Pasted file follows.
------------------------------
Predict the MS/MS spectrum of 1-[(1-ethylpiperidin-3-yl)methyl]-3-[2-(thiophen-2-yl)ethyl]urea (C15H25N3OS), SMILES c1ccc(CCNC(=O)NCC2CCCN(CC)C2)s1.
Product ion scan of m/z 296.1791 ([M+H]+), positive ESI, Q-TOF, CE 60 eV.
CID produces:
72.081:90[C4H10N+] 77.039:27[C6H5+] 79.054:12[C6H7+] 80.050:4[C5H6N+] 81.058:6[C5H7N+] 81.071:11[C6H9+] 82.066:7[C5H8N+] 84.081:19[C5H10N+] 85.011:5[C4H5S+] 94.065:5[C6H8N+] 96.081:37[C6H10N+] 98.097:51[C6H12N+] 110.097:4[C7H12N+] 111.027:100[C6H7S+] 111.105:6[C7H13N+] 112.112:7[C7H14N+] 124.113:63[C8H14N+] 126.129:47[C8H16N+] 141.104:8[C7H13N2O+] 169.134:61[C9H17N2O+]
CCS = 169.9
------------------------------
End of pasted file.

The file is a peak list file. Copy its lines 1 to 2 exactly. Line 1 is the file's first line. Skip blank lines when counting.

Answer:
Predict the MS/MS spectrum of 1-[(1-ethylpiperidin-3-yl)methyl]-3-[2-(thiophen-2-yl)ethyl]urea (C15H25N3OS), SMILES c1ccc(CCNC(=O)NCC2CCCN(CC)C2)s1.
Product ion scan of m/z 296.1791 ([M+H]+), positive ESI, Q-TOF, CE 60 eV.